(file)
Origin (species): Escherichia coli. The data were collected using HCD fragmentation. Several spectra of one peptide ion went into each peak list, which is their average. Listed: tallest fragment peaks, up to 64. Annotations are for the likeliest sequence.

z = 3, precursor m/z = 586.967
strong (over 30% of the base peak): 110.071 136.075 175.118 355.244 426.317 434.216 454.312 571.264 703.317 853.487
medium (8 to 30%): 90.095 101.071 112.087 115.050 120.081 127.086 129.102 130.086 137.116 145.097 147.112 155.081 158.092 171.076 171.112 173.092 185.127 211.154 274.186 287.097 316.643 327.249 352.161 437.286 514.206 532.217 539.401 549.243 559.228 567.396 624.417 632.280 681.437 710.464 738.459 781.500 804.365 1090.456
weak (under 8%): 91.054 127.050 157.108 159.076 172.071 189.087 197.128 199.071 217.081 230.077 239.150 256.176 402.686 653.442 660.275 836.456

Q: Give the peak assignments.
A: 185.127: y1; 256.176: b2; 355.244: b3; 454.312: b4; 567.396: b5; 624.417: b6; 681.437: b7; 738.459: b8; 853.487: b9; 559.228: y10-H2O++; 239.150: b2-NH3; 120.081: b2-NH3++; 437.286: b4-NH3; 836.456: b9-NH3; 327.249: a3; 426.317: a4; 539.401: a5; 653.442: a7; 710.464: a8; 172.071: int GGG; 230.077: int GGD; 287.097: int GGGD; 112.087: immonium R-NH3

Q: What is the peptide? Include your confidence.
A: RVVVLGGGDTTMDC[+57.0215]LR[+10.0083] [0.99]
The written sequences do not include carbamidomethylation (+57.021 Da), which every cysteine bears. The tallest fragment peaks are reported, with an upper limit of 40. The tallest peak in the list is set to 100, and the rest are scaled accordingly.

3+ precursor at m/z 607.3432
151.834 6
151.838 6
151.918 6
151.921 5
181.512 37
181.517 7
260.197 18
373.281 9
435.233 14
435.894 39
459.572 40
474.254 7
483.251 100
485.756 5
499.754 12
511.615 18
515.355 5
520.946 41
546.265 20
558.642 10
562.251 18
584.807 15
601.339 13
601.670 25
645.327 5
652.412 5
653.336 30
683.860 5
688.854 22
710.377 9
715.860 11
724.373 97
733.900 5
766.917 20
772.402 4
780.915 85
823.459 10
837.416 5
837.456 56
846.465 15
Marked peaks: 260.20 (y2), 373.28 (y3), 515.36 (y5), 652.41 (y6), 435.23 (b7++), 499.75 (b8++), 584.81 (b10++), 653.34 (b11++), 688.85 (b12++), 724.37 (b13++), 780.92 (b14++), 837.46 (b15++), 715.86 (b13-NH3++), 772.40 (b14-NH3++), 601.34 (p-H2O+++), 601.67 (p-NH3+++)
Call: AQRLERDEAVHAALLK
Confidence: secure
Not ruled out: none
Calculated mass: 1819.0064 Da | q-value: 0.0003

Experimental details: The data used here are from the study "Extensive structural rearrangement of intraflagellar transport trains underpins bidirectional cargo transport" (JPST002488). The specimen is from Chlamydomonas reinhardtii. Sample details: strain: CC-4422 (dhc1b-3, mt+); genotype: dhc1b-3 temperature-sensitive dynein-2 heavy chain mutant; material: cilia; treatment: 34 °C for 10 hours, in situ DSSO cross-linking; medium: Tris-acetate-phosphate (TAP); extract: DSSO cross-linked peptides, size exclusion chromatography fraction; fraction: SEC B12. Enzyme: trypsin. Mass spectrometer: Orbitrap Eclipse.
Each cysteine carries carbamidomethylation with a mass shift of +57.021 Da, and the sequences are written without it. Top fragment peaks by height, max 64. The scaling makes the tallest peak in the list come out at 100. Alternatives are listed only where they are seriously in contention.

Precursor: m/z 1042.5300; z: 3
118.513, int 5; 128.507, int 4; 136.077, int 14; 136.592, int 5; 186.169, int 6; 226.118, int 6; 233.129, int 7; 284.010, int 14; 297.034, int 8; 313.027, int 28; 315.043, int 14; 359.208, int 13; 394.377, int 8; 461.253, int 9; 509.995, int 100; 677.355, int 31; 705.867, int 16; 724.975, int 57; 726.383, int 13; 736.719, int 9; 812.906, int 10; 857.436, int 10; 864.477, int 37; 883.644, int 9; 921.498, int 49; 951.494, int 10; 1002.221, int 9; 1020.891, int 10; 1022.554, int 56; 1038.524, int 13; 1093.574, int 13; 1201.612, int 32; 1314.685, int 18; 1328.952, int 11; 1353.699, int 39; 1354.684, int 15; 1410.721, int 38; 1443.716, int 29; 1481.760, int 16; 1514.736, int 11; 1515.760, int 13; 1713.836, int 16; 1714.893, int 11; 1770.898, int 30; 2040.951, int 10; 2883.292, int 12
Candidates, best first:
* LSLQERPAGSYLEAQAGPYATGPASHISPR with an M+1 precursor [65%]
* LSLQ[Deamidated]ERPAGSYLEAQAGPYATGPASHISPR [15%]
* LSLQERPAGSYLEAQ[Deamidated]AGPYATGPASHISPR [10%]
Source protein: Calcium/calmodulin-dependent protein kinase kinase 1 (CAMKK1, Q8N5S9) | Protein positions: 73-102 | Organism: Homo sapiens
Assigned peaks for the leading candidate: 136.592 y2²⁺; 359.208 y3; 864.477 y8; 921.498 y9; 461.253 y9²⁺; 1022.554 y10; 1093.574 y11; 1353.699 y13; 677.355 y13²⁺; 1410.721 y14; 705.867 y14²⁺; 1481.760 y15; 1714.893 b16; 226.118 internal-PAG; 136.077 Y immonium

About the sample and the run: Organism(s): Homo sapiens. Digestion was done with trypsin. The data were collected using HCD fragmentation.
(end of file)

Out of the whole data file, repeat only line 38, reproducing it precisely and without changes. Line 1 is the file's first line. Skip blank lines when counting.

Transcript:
653.336 30